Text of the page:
He is taken off liquor immediately.  He gets whirlpool baths to relax him.  Drugs, including insulin and sedatives, are used.  He gets lots of good food and exercise.

As soon as he is taken off the bottle, the alcoholic might have delirium tremens.  He sees pink animals, snakes wearing silk hats or bedbugs nine feet tall.

But after a week, he’ll be in pretty good physical condition.  Then if he wants it and can stand it, he gets antabuse.  Then he gets a drink of any kind of liquor he wants.  The violent reaction from the drink demonstrates what will happen if he stays on antabuse and then takes a drink.

The Salem branch of Alcoholics Anonymous stays in close touch with the alcoholics in the hospital, boosting their morale.  Dr. Brooks gives the A.A. a great amount of credit for the curing of alcoholism.

Then, when the alcoholic is discharged, he can have the constant help of A.A.

The hospital has 3,000 patients, and 19 per cent of all new admissions are alcoholics.

There are many repeaters.  I met one physical wreck who had just come in for the sixth time.

Dr. Brooks says most alcoholics blame somebody else for their trouble.  So the psychiarists [sic] try to set their thinking straight.

Much of the treatment is experimental, because psychiatrists have a lot to learn about alcoholism.  But they are making progress.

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One response

31 03 2011
JUDY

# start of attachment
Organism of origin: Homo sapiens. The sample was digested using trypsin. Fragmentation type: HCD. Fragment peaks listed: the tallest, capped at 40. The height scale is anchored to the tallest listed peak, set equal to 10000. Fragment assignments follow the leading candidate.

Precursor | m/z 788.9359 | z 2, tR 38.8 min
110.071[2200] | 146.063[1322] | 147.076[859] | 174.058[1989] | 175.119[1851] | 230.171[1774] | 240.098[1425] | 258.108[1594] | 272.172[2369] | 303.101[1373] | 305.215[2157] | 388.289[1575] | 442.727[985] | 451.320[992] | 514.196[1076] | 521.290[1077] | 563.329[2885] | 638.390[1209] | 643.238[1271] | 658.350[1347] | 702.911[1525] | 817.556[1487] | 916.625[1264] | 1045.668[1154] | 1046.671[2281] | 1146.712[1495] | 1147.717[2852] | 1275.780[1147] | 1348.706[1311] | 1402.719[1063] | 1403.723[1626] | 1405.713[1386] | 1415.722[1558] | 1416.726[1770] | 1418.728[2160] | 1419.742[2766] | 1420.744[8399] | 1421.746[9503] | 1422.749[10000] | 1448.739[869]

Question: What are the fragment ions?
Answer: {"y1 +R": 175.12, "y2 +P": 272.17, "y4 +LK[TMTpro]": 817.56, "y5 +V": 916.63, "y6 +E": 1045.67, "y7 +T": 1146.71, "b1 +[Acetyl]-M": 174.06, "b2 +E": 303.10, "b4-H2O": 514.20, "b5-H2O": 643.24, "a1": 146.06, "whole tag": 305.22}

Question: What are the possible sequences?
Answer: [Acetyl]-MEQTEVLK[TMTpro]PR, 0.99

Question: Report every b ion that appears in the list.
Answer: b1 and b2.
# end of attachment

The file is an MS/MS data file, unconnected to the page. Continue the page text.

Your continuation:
In my youth I used to have a few bouts of hard liquor. They called it “Mole Juice” at the College that I studied at. It was a combination of hard liquor, vodka and cranberry juice. The students there made it and more than 3 would send one to the floor. Many tried for a lucky 7 and were lucky to be alive. Yes, I got a little friski with some whiskey one time to learn about the affects. It wasnt worth the hangover, even though you couldnt taste the vodka with the cranberry juice. Only the cranberry juice. For this is the reason why alchoholics loved this drink. It has been years and yet as a person of good health which I believe strongly in, I dont have much more than an occassional glass of wine, however I havent been able to hold even a half a glass of wine in my system for many years without feeling nausea and dizzy. Otherwise I am grateful for antabase for those who are alchoholics, as it must help to cure some. I am sure that it can be a very strong drug treatment as the reactions /symptoms that arise from taking antabase are strong. It can only be hoped that the antabase doesnt kill them before the final drink does. But either way. It is better to take it then to find oneself on the road with alchohol in their blood stream and then never getting the opportunity to know if the drug could really help them. That would be worse than their last drink or the equivalent. It is great to add that OSH had this program for alchoholics to obtain help, with the basis of medication to help as well.